I’d say it doesn’t matter, at least not in any larger, cosmic sense. Though in the grand scheme of things, being the king ant on a tiny blue dot in an unremarkable sector of the universe for shorter than blink in the existence of the cosmos is a far less ambitious goal or at least a less impactful one than helping to build a legacy that will greatly outlive you. But to each his or her own, I suppose. You can decide that in the face of an absurd universe, nothing matters or everything matters. Your choice.
NOw I thought I covered what makes it favorable for us to live together. To quote an old obscure movie from the 80’s, “it’s cheaper, faster, much, much safer.” You didn’t have to build your house or your car. You don’t have to hunt for your food or build a fire to cook it. Or sow your own clothes to keep warm in the winter. We have developed a complex system that allows everyone (at least ideally because let’s keep it real here) to get what they need by compartmentalizing and delegating labor responsibilities. This is massively advantageous and has allowed us the time to make countless technologies and discoveries we would never have otherwise found the time for. Some of which, like medical science, allow us to live much longer lives, which if your goal is survival, is kind of a no-brainer advantage.
Last year, I attended a lecture by Patricia Churchland, who wrote the book, Braintrust: What Neuroscience Tells Us About Morality, where she took a look at the evolution of moral behavior common to all mammals. In that talk, she emphasized this combination of biology and social components by suggesting trust and attachment are the platform for moral values, aided by oxytocin and vasopressin. Mammal evolution produced an expansion of the pre-frontal cortex, which gives us our inhibitions or self-control. Oxytocin decreases defense postures and fear responses from the amygdala, increases the level of trust and safety signals, and decreases autonomic-arousal. She continued that cooperation is the result of a general platform of trust and that all highly social animals take care of others: kin, herd, or species. Mercats and wolves, she said, only have one reproducing couple in the group and any others are killed.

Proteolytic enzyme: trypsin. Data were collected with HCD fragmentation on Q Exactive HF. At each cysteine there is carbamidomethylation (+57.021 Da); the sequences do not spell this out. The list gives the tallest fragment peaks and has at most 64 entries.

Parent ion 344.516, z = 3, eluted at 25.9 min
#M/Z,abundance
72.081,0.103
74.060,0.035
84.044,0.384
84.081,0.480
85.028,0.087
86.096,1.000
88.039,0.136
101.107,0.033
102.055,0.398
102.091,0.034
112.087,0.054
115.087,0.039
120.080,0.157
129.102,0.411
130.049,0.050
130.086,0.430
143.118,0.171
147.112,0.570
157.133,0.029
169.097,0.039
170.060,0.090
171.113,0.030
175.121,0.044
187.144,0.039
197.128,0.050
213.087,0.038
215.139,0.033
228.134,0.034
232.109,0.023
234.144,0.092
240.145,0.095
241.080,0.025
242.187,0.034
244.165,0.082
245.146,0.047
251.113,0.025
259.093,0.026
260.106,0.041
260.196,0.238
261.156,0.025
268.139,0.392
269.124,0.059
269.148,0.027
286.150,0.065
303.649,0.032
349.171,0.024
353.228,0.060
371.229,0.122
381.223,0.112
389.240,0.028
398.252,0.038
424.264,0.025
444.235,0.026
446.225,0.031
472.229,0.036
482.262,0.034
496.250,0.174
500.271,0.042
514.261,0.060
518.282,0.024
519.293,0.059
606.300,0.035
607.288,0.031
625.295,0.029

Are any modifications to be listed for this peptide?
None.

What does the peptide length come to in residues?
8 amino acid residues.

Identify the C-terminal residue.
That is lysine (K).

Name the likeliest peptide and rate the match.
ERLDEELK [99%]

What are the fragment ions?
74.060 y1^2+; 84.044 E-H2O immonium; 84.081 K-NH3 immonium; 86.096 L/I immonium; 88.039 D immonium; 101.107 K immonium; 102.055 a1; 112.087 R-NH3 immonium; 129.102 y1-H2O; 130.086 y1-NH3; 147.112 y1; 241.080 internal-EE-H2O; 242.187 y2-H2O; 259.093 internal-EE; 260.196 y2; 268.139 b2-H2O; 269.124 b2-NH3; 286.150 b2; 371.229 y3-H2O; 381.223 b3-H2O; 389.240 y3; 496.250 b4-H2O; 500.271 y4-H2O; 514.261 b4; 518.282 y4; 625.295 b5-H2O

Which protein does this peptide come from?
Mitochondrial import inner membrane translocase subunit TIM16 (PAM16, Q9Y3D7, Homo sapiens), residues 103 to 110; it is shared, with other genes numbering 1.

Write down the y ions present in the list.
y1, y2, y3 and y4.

Other areas Churchland discussed included in-group bonding and how as a population grows, benefits can come from expanding trust relationships and the emergence of institutions that enforce their trust-conventions. She cited a case of an orangutan and dog who befriended each other and became inseparable as a demonstration of how group bonding can emerge between species.
In conclusion, I could go on but I don’t think I need to. The facts overwhelmingly show that what we think of as morality is simply the name we call the bi-product of biology and social dynamics relating to trust, attachment, and cooperation. Non-social species don’t display a sense of morality while all social animals that we have observed do. It has nothing to do with any supernatural third party dictator who makes grand pronouncements about how we should or shouldn’t live our lives, and calling an action immoral or evil divorced from any actual societal harm is simply incoherent. Life is struggle. And if we hope to live long and prosper, the best long-term strategy is to work together. Live together or die alone. And that is the nature of all morality.
Though I’m also quite fond of this quote from John F. Kennedy:
A man does what he must, in spite of personal consequences, in spite of obstacles and dangers and pressures. And that is the basis of all human morality.